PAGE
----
I’ve decided to play catch-up with this blog. The summer went well, although it was a little slow because many Dominicans aren’t motivated to do much during the summer. Or during December and January. Or when it’s raining. Nonetheless, I started tutoring a few kids that were behind in reading, and it’s been quite fulfilling. I’m very proud of one little girl I’ve been working with since June who also happens to be my neighbor; even her teachers are impressed by how much she has improved. I also started a book club with four ‘tweens’ from my campo, and that was great. We read Charlotte’s Web over the course of two months and three of the four girls read the assigned reading every single week without fail. This month we are going to add a few more members to the club and begin reading The Lion, The Witch and The Wardrobe. The sex ed youth group that I’ve been working with since May graduated in September, participated in a national conference and a one-day regional workshop, and in December gave two talks about AIDS to their peers at the local high school.
So there was the work catch-up in less than 200 words. Personal life: I went through a really rough patch this past fall. There are plenty of reasons why things weren’t going so great down here, and I won’t get into them now, but suffice to say I was just not feeling it. I didn’t really think I would leave early (ET in Peace Corps lingo) but it was comforting to know that I could always just leave. In early December, all of the youth volunteers who arrived in Sept. ’07 had a 3-day training session, and I left feeling a lot better about my work. It was helpful to get ideas from the other volunteers, and even more helpful was the chance to vent about everything in my site to people who could understand what I was talking about.
In mid-December I left for a three-week long trip to the States, and it couldn’t have come at a better time. I was starting to feel more positive about things here in the DR, but was also seriously lacking energy for the year ahead. During my trip home, I spent a lot of time with my family, reconnected with old friends and made new ones, and generally reveled in all things American—electricity, hot water, great food, a work ethic, music in English. I feel like I now have a lot more perspective thinking about my life here in the DR...not everything is as important as I maybe thought it was. My time here has flown by, even if it doesn’t always feel that way. The 10 months I have left are a drop in the proverbial bucket of my life, and I need to take advantage of every day for whatever it is… even the days when by 3 o’clock in the afternoon I’m wondering how to keep myself occupied until it’s socially acceptable to go to bed. Maybe a little cliche, but also very true for me right now.
I was a little apprehensive about returning to my site because I had had such a great time in the US, but so far it hasn’t been too bad. I would even go so far as to say, it’s been pretty good, but I don’t want to jinx anything as I got back less than a week ago. Things weren’t looking so great when I stepped off of the plane and into the DR; within four minutes the sleazy airport employee taking bags off of the carousel mercilessly hit on me. I thought, “This cannot be a good sign.” But, I kept my chin up through the adjustments to non-potable non-running water and to throwing toilet paper in the trashcan and to fire ants who’ve made a lovely home in my dogs’ food and to huge spiders inside my rubber boots and to five hours of electricity a day. My spirits could not HELP but be uplifted by the warm welcome I received upon returning to my campo--my dog licked my face nonstop, everyone commented that I looked as white as a piece of paper, and I was told to be a little more gordita than when I left, here a serious compliment. In the span of about two hours, I had fifteen visitors to my house and gave out about twenty-five hugs. The hummingbird that frequents the banana trees in my backyard even made an appearance to celebrate my return.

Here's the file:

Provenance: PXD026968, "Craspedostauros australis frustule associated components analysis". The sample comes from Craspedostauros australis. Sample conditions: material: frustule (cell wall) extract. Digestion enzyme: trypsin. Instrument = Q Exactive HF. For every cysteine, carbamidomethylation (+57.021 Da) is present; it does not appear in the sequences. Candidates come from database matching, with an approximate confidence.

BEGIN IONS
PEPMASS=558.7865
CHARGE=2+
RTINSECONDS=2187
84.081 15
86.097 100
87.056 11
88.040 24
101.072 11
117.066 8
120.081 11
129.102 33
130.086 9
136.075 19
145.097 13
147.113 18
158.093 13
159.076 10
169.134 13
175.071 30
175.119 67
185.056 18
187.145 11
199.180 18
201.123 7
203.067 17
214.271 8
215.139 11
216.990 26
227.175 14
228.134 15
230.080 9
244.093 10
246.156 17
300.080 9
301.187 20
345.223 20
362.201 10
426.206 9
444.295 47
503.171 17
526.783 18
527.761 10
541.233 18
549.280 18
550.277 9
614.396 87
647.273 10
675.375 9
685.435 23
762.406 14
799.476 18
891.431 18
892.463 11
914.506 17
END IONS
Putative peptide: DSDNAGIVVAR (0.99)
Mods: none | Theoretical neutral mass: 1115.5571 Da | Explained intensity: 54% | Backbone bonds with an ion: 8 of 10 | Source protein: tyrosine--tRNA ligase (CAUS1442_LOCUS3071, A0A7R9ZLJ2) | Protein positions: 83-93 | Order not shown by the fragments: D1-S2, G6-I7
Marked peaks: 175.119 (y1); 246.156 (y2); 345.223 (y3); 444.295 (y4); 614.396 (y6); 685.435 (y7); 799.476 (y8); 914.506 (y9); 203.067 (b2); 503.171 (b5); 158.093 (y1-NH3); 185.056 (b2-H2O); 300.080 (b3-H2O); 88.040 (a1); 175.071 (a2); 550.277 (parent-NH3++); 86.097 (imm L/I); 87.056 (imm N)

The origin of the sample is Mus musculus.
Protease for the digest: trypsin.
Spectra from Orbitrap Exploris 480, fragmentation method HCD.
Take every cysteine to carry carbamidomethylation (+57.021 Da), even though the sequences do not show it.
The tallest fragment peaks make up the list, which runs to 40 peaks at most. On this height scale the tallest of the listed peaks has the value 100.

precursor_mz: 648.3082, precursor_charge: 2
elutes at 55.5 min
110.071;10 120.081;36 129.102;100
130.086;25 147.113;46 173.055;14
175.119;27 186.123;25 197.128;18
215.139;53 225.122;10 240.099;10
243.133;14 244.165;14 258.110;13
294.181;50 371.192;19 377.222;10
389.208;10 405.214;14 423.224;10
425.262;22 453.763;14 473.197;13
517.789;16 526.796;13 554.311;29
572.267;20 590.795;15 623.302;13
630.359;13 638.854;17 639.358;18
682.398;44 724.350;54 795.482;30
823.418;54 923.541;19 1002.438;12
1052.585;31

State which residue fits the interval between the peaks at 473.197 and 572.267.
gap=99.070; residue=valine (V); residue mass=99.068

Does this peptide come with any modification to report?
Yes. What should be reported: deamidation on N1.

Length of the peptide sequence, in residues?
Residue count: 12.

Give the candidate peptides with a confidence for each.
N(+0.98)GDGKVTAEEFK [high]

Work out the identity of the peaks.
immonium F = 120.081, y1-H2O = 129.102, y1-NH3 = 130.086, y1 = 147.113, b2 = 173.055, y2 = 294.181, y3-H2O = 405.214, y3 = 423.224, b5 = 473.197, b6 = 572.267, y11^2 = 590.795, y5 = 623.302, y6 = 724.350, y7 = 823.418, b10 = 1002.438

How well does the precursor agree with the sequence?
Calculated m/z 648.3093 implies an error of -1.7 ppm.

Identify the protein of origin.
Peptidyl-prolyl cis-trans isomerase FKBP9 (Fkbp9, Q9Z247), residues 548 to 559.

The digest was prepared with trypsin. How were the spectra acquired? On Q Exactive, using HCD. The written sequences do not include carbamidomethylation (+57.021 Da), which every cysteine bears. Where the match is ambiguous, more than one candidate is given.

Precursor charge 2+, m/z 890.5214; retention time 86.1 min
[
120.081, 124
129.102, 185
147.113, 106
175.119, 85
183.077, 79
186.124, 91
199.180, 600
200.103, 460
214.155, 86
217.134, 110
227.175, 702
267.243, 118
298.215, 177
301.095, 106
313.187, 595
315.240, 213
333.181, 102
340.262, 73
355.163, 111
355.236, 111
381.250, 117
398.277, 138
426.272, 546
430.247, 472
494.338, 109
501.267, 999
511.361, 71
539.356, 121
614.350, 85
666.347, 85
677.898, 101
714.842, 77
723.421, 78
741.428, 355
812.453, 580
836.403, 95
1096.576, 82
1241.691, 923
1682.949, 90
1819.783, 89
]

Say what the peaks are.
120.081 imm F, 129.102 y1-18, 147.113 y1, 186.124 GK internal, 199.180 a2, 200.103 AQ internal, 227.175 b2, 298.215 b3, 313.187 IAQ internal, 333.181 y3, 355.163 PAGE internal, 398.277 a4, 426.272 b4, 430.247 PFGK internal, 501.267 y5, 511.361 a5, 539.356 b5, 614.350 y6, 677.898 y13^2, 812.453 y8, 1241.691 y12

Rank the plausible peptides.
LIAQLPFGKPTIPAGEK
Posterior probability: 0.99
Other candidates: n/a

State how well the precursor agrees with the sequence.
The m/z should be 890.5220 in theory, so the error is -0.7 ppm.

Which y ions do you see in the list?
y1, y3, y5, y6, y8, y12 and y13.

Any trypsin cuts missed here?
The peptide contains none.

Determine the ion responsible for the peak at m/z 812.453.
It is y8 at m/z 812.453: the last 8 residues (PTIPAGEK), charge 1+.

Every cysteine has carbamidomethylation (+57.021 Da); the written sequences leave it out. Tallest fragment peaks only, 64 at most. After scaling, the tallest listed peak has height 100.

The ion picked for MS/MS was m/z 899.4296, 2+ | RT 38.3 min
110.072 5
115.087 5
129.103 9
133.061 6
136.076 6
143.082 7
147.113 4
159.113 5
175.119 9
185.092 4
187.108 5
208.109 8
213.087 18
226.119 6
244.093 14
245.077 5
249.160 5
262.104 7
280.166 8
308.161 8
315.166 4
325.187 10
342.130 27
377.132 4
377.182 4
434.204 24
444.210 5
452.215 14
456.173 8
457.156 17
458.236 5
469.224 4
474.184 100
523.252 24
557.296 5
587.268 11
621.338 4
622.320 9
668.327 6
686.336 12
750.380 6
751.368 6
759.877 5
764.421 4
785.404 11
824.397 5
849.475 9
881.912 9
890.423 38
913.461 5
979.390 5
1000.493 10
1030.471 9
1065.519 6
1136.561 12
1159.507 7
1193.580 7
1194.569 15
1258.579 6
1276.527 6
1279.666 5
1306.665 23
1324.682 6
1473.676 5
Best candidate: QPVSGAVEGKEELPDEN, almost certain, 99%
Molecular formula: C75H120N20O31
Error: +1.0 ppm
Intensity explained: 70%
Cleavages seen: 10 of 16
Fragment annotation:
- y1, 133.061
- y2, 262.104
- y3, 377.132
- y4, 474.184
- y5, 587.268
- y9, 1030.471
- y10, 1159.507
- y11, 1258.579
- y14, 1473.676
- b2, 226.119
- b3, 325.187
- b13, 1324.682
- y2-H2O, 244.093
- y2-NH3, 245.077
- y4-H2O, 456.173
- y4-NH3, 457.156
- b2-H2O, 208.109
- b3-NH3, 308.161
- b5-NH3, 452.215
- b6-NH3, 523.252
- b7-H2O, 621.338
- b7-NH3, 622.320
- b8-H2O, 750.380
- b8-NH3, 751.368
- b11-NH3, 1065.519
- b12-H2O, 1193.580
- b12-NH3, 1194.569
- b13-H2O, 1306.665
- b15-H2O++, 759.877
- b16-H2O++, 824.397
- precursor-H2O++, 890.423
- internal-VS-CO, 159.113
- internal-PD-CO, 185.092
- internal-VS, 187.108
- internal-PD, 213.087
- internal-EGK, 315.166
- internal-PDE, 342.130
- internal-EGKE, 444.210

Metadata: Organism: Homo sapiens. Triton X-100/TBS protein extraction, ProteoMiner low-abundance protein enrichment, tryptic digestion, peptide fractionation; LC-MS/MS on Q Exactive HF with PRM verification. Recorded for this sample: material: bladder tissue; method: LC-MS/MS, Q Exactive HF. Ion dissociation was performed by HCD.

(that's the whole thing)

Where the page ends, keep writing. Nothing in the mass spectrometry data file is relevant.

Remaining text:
Things have calmed down now that it’s been a few days since I got back, and I’ve been working on my annual plan for the year that lies ahead. It’s been great to organize my ideas and think about how to direct my energy and about what I can actually accomplish in the coming months. My goal is to work on the following projects by November ‘09: help construct a basketball court, plan and run a sports camp with other volunteers, teach soccer, host a dance workshop (not taught by me, don’t worry), paint a world map mural in the school, continue working with the kids’ club, expand the sex ed group and have them give more talks, paint an anti-AIDS mural in the town park, organize a parenting class, help some families get their children documented, organize a campaign for International Women’s Day, do school gardens, continue literacy tutoring, start a second book club and continue to work with the first, help write a project plan and grants for a community center/library, and carry out some basic income generation projects. It’s a lot to aim for, and I can almost guarantee that I won’t get it all done, but with the participation of the community (there’s the hard part) I think we can accomplish at least three-quarters of these projects.
At this point, this blog post is definitely long enough to make up for at least one or two months of my not writing! I’d like to end with two unrelated thoughts:
1) Come visit! Three weeks away helped me to recognize, once again, how lucky I am to live among such beautiful surroundings and people.
2) If anyone has any of the newest albums by the following artists and wants to share them with a Peace Corps volunteer who goes by the name of Lily, please let me know and I will be eternally grateful.
a. Vampire Weekend
b. Andrew Bird
c. Blind Pilot
d. Mates of State
f. Brian Eno & David Byrne